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Health minister cautions against teenage pregnancies, early marriages

31 May 2019
A health worker attends to a young fistula survivor in the recovery ward after a successful repair surgery at Kisiizi Hospital ahead of the Fistula Day in Rukungiri district. PHOTO: UNFPA/Evelyn M. Kiapi.

RUKUNGIRI: The Minister of Health (General Duties) Hon. Sarah Opendi has asked the leadership of Rukungiri district to come up with by-laws to address child and forced marriages by making parents and community leaders accountable.

Officiating at the commemoration of the international day to end obstetric fistula in the southwestern district of Rukungiri on May 23, Opendi said underage marriages and teenage pregnancies are a contributing factor to acquiring obstetric fistula among young women and girls.

“Teenage pregnancy can lead to devastating health consequences for girls as adolescents are not yet physically ready for pregnancy or childbirth, and are therefore more vulnerable to complications like fistula,” the Minister said.

The theme of the day ‘Fistula is a human rights violation – end it now!’ called for realization of the fundamental human rights of all women and girls, with a special focus on those most left behind, excluded and shunned by society.

Fistula as a human rights issue

In her speech, Minister Opendi said adolescent pregnancy can take an enormous toll on a girl’s education and income-earning potential as many girls who become pregnant are pressured or forced to drop out of school and denied their right to an education. Girls not in school are more likely to become pregnant, she said.

 “Fistula is a human rights violation. (For instance), why are men marrying under-age girls? When you do, you violate their rights because their education is cut short. For us to end fistula’s men should stop marrying underage girls,” the Minister said.

Citing the Constitution of Uganda, the minister reminded the gathering that any person below 18 years is a child and therefore, marrying under-age girls in the name of child marriage is an offense: “I come from a district (Tororo) where we put a by-law against child marriages. It is now an offence for any child to get married in any village. The Local Council chairperson (LCI) and the parents will be arrested and imprisoned for that,” she said.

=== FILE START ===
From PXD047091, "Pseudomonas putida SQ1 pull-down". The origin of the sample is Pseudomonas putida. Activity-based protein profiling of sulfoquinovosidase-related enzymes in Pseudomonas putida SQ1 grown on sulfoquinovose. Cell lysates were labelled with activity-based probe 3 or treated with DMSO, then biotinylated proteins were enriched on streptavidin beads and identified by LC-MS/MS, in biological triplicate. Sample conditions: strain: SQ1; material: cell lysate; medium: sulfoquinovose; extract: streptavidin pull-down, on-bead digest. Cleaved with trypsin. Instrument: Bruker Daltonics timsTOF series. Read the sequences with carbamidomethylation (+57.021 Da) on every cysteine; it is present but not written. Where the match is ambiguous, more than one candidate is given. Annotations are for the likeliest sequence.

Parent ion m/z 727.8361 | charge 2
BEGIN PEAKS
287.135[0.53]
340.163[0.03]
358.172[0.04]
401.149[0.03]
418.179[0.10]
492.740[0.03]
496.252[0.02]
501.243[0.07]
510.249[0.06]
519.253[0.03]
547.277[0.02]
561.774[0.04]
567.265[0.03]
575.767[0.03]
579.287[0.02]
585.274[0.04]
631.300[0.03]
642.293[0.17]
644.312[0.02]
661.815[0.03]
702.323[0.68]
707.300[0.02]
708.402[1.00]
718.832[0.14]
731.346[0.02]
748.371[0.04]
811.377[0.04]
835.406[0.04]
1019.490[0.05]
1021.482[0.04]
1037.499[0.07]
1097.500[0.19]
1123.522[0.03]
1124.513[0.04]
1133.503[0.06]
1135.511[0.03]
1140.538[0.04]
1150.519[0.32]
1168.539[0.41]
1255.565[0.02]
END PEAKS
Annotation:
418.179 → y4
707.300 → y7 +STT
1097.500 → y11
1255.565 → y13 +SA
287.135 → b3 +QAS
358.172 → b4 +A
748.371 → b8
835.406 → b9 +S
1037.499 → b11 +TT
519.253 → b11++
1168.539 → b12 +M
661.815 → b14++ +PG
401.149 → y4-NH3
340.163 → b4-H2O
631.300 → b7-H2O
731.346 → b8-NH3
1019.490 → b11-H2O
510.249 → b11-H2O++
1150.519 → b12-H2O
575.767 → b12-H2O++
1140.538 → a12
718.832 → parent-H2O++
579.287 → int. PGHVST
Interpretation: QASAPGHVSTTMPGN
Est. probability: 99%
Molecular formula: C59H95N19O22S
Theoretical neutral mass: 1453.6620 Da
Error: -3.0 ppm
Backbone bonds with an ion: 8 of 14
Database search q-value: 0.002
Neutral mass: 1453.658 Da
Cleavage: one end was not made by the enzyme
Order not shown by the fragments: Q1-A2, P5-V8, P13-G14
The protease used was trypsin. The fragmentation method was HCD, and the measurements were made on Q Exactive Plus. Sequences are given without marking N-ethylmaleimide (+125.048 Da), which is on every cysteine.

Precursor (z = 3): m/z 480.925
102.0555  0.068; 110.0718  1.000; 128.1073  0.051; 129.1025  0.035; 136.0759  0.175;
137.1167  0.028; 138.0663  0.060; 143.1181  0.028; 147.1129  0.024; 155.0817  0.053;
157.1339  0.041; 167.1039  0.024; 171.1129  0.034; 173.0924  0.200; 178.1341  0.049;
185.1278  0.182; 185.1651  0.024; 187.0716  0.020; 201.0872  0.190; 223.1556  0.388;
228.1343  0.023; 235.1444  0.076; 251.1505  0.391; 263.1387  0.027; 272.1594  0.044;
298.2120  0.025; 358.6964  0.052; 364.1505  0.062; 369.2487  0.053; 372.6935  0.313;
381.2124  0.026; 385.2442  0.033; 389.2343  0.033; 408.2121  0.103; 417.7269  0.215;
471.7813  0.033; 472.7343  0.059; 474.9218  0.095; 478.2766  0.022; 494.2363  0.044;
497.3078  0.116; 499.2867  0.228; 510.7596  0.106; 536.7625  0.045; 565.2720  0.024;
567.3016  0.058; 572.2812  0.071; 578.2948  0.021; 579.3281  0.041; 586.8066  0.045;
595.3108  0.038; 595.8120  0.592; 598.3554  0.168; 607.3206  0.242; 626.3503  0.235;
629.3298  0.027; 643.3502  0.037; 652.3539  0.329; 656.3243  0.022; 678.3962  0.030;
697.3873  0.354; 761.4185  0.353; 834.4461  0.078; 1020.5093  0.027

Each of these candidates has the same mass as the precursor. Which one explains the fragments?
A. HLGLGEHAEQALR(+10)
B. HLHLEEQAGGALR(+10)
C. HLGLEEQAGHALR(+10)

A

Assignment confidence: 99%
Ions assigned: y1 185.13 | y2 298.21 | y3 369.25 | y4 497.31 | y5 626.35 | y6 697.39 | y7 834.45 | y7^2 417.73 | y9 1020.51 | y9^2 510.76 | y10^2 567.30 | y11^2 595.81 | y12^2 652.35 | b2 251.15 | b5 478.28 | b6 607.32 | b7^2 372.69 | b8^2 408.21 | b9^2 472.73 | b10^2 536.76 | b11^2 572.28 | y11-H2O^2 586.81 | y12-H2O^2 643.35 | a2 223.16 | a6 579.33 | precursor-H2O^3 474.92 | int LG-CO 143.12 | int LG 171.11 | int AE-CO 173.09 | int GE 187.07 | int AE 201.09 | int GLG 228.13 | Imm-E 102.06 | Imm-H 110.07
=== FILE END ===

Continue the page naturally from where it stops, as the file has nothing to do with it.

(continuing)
The Minister also challenged women to ensure they get proper health care during pregnancy by delivering under skilled care as a way of preventing fistula.

“Obstructed labour is one of the causes for some fistulas so there is need for timely referrals in case you require a caesarian section. 

“I expect every pregnant mother to go to a health facility for antenatal care. And I expect men to support the wives during that period.”

Hon. Opendi also encouraged all women of reproductive age to use family planning as a way of spacing their children and reducing chances of complications at childbirth.

Representing UNFPA, Programme Analyst (Maternal Health) Dr. Peter Mukasa, commended the Government of Uganda, particularly the Ministry of Health and other partners for the commitment and strategic direction about ending obstetric fistula within a generation.

“Ending fistula is a high priority for UNFPA and a key step on the road to achieving the Sustainable Development Goals,” he said.

Dr. Mukasa reiterated UNFPA’s commitment to end fistula by delivering an integrated package of rights for women, adolescents and young people and strengthen systems to address the underlying causes and social determinants including poverty, gender inequality, early marriage and childbearing, and lack of education.

“UNFPA’s strategic direction is to support the Government of Uganda to strengthen health systems and ensure; zero preventable maternal deaths, zero unmet need for Family planning and zero tolerance to gender based violence and harmful practices,” Dr Mukasa said.

Obstetric fistula is one of the most serious and tragic childbirth injuries. A hole between the birth canal and bladder and/or rectum, it is caused by prolonged, obstructed labour without access to timely, high-quality medical treatment. It leaves women leaking urine, faeces or both, and often leads to chronic medical problems, depression, social isolation and deepening poverty.

In Uganda it is estimated, 1,900 women get a fistula every year. In 2018, UNFPA supported more than 1,100 fistula repair surgeries, contributing to the total number of fistula repairs (1,829) conducted in 2018 in Uganda. However, there remains a backlog of nearly 75,000 cases of new occurrences. 

-Story written by Evelyn Matsamura Kiapi